"NEWS flash," says director
, grabbing the digital voice recorder that's on the table before him, placing it to his lips. "Spike Lee does not assume that every white person is racist. I do not feel that way. And I have not felt that way in the past. Are there some people who are like that? Yes. But I am not going to assume they are."
Lee is sitting at a large conference table in Disney's Touchstone offices in
, surrounded by posters of his latest film, "
," which opens Friday. The movie follows the grim fate of four black soldiers from the 92nd Infantry Division -- which consisted of 15,000 African American men, also known as Buffalo Soldiers -- who are caught behind enemy lines in
. Crouching over the table in a coiled position that suggests lack of sleep more than a readiness to pounce, Lee is fielding the question of whether he dares to think that the United States, with a population that is nearly three-quarters white, could soon vote for
to be the first African American president.
"It's going to happen," the 51-year-old director says with a giddy rap of his fist on the wood table. Lee cites an emotional exchange from his film to explain his own state of anticipation: "There's a scene between two of the leads,
, who plays Stamps, and
, who plays Bishop. It's an argument that's been going on for years, from
and W.E.B. DuBois on through
and Malcolm X. Bishop asks, 'Why are we here? This is not our war.' And Stamps says, 'I am doing this for the future. I am doing this for my children.'
"People like Stamps have so much faith that one day America would deliver on its promise that everyone is created equal. And we are now closer to that than any other time in this country. In 2008, we are on the verge of having a black man as president. I think that that is a sign of the greatness of this country."
Being on the cusp of a possible "seismic change" has Lee in a good mood, no sign of any soreness from the salvos he traded in May with
after he criticized Eastwood's exclusion of African American soldiers in his pair of World War II movies from 2006, "Flags of Our Fathers" and "Letters From Iwo Jima." Eastwood went so far as to respond, "A guy like that should shut his face." But Lee still refuses to back down: "In World War II movies, rarely do you see black men in the picture at all, never mind being heroic," he says. "I have problems with this mythology. To this day, I still do. And if people have a problem with me because I have a problem with that, I don't know what to say, because I am not lying."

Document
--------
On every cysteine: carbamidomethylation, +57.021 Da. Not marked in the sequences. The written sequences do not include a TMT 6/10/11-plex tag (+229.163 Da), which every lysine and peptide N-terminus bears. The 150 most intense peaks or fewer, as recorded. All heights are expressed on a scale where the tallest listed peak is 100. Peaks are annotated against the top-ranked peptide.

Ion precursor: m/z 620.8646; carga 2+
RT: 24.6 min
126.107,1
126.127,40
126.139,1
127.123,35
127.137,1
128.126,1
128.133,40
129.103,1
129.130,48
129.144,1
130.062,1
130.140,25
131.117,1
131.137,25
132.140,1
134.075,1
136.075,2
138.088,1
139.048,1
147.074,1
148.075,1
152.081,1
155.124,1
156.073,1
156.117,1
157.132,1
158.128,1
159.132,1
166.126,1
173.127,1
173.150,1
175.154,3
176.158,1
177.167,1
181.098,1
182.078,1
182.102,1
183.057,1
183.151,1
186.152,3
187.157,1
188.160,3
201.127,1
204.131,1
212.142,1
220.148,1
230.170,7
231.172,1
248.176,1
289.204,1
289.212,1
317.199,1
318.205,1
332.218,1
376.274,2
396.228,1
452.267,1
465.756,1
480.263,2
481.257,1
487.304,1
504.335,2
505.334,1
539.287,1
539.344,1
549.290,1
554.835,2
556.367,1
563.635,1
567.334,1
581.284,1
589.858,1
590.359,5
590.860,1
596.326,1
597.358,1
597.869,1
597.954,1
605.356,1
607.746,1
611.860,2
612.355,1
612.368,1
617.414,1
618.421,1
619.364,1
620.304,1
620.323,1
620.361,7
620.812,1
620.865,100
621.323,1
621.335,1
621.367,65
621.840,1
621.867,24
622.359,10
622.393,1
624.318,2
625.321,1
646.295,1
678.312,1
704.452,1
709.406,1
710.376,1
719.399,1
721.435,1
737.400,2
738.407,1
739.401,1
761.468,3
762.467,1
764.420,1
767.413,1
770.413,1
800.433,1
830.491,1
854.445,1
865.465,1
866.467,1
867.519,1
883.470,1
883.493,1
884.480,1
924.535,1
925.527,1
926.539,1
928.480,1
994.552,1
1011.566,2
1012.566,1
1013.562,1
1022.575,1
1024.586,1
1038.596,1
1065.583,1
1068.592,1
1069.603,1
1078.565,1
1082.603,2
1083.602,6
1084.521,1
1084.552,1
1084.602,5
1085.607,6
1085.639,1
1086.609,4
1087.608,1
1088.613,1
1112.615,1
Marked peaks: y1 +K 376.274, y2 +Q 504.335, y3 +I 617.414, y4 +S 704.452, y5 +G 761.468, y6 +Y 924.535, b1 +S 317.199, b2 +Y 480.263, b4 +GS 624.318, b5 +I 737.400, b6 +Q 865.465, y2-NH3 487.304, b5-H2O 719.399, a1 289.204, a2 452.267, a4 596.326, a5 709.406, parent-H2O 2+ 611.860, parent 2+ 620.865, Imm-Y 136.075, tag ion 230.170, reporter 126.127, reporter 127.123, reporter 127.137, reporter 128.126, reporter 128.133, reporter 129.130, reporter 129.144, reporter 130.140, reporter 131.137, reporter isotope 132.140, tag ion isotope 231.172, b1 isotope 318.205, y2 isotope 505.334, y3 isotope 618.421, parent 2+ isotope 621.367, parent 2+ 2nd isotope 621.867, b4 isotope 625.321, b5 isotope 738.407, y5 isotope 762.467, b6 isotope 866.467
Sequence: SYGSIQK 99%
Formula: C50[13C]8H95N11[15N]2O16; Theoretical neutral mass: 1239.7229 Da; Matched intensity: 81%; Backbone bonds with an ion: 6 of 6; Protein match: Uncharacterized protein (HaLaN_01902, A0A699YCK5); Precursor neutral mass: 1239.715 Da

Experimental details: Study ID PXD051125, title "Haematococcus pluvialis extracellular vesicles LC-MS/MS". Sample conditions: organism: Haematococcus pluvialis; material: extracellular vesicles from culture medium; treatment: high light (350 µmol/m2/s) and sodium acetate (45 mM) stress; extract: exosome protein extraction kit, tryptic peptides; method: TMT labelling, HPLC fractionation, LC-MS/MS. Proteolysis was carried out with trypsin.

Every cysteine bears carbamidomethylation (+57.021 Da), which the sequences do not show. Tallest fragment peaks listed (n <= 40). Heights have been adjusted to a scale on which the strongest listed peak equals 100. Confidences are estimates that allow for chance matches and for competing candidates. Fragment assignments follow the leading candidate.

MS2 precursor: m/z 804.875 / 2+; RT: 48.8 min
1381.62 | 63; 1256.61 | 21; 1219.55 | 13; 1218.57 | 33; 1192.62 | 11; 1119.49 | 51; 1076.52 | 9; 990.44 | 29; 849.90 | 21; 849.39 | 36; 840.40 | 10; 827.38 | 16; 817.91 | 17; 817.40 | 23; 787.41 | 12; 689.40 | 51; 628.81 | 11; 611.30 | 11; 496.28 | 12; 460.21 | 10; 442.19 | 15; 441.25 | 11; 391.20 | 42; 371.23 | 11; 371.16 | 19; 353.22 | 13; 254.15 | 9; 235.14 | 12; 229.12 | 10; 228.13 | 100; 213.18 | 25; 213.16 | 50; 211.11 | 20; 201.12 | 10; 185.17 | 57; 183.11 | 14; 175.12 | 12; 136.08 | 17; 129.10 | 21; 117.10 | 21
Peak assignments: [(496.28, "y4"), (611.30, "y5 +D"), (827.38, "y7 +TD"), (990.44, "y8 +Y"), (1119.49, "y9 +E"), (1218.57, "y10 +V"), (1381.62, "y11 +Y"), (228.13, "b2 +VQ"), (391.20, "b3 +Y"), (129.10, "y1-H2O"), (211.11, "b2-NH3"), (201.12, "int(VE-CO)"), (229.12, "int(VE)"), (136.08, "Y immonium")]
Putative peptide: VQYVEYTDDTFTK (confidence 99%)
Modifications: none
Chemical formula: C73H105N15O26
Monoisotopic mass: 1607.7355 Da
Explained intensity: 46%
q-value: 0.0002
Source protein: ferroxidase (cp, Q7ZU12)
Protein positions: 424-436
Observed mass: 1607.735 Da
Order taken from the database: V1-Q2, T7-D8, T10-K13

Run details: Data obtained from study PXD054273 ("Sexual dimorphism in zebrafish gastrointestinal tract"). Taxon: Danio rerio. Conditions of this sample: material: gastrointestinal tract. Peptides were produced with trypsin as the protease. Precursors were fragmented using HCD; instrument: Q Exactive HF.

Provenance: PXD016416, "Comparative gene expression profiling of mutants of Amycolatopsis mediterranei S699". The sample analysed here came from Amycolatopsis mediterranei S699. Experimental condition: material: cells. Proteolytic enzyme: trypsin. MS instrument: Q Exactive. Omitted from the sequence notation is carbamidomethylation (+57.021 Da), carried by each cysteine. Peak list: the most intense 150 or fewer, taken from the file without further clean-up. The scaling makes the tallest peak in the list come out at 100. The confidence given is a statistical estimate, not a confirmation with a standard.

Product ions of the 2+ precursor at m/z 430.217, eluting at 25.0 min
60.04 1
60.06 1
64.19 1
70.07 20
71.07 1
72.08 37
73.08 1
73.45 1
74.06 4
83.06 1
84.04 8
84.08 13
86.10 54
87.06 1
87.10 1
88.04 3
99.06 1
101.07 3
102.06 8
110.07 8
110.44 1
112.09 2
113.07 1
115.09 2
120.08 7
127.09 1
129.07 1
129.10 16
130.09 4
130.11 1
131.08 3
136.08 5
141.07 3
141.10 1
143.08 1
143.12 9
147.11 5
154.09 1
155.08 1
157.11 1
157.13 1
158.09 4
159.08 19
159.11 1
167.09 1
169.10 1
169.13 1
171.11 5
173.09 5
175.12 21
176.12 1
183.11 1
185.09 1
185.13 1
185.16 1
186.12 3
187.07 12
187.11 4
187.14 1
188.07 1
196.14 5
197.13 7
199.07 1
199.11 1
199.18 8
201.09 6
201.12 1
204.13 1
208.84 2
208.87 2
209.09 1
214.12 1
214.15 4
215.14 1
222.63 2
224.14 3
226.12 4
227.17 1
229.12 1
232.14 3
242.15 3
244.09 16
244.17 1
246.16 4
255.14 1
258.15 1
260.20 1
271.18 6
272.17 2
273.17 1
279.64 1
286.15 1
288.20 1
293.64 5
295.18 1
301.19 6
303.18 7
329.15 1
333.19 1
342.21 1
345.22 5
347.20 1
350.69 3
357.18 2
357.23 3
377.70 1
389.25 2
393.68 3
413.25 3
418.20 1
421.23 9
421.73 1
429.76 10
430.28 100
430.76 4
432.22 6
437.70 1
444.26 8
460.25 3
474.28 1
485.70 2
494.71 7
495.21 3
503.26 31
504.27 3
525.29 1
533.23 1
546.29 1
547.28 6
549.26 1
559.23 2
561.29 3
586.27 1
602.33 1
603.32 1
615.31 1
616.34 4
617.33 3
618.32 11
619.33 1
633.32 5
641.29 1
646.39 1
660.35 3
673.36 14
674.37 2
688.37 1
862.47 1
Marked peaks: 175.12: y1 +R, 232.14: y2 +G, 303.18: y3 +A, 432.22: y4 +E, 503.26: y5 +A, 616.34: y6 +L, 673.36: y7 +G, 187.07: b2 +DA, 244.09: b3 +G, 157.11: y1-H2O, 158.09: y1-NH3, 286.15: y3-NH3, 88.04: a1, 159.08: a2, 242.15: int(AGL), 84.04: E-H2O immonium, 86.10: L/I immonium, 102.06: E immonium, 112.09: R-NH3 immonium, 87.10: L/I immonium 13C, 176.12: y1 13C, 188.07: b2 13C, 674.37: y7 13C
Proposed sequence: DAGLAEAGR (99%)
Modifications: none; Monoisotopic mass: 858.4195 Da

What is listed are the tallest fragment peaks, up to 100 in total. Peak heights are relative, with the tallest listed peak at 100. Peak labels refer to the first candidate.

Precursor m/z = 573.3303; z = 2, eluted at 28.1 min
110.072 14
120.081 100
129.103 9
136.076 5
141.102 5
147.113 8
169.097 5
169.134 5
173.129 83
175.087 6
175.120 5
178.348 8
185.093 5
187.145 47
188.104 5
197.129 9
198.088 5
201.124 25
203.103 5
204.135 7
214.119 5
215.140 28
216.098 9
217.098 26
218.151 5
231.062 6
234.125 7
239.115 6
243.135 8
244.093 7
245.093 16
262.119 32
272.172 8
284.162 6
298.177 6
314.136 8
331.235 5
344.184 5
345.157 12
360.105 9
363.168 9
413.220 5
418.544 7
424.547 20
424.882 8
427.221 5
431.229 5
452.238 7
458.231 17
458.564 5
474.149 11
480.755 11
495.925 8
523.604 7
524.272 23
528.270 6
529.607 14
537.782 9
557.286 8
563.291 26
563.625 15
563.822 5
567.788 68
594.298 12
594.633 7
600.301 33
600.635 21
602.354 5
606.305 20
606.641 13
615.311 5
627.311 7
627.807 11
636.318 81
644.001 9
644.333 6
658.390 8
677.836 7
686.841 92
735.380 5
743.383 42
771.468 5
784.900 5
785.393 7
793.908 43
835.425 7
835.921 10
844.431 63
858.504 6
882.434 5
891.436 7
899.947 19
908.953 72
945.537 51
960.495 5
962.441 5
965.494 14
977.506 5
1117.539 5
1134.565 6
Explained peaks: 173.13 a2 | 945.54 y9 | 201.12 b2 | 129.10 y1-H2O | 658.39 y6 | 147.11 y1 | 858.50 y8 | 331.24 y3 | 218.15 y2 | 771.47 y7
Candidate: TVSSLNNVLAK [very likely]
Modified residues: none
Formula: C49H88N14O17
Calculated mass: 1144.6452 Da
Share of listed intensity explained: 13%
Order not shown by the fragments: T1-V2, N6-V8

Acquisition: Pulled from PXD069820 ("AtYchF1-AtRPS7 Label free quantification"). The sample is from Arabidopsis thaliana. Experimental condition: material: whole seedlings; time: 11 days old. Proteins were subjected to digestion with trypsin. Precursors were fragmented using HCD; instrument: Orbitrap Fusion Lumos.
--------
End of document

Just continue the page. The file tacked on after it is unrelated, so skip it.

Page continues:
But now Lee can let his work do the talking, and his message comes through loud and clear, just as it did in his 1989 racially charged landmark feature "Do the Right Thing." In one of the first scenes in "Miracle at St. Anna," a black man watches
in "The Longest Day" on television, and whispers, "Pilgrim, we fought for this country too," a line that Lee himself wrote into James McBride's screenplay.
Growing up in Brooklyn, Lee loved watching movies about the Second World War, but his awareness that black people weren't showing up on screen didn't jibe with his own personal experience: Two of his uncles had served in the war as part of the Red Ball Express, the supply line that helped fuel Gen. George S. Patton's march toward
"I've wanted to make a World War II film since I wanted to be a filmmaker," says Lee. "Everything I have done up to this point has prepared me to make something this epic in size and scope."
He also needed the right source material, which came along in McBride's 2002 book, a fictionalized account of four Buffalo Soldiers that was based on McBride's extensive research. On the heels of his 2006 commercial success, "Inside Man," Lee enlisted McBride to write the screenplay. McBride found his director to be very demanding. "But he's very demanding of himself," says the writer, who adds that Lee pushed him most of all to create "multidimensional" characters, whether they were African American, Italian partisans or Nazi officers.
Production on the $45-million film began in October 2007 in Florence, Italy. Unable to secure higher-profile talent, including Terrence Howard (who had a scheduling conflict) and
(who was in the middle of his troubles with the IRS), Lee settled upon four relative unknowns in Luke, Ealy,
Luke says he sees Lee as a "mediator of history" and was impressed by his director's rabid commitment, to the point of putting the actors through a two-week boot camp before shooting began. The fact that the African American actors were bunked in lesser quarters than the German actors -- intended to parallel how African American soldiers were actually given worse facilities to live in than certain German POWs -- impressed upon Luke how "the enormity of this film was as enormous as the history," he says.
Lee even shot a pivotal scene, the murder of more than 500 women, children and elderly Italians, at the actual site at Sant'Anna di Stazzema, where the
had committed a massacre in 1944. "We could feel the spirits and souls while shooting," says Lee, who emphasizes that as much as "Miracle at St. Anna" is about reclaiming African Americans' place in history, it's about more than that. "This film is about many different things. It's framed in a murder mystery. It's about the Italians, some of whom followed the fascist regime and the others who wanted democracy."
Lee describes his prolificacy -- he turns out at least one feature every two years, along with a trail of critically acclaimed
and commercial work -- as "shedding," a jazz term. "Got to get in the woodshed. Got to keep working on the craft," he says. He currently has three films in different states of development -- a sequel to "Inside Man," a film about the L.A. riots, and a biopic about James Brown.
But would he be ready with his camera should Obama win his bid for the
"The Obama camp has my number," says Lee, who proudly adds that he had been flying an Obama-Biden flag outside his brownstone in the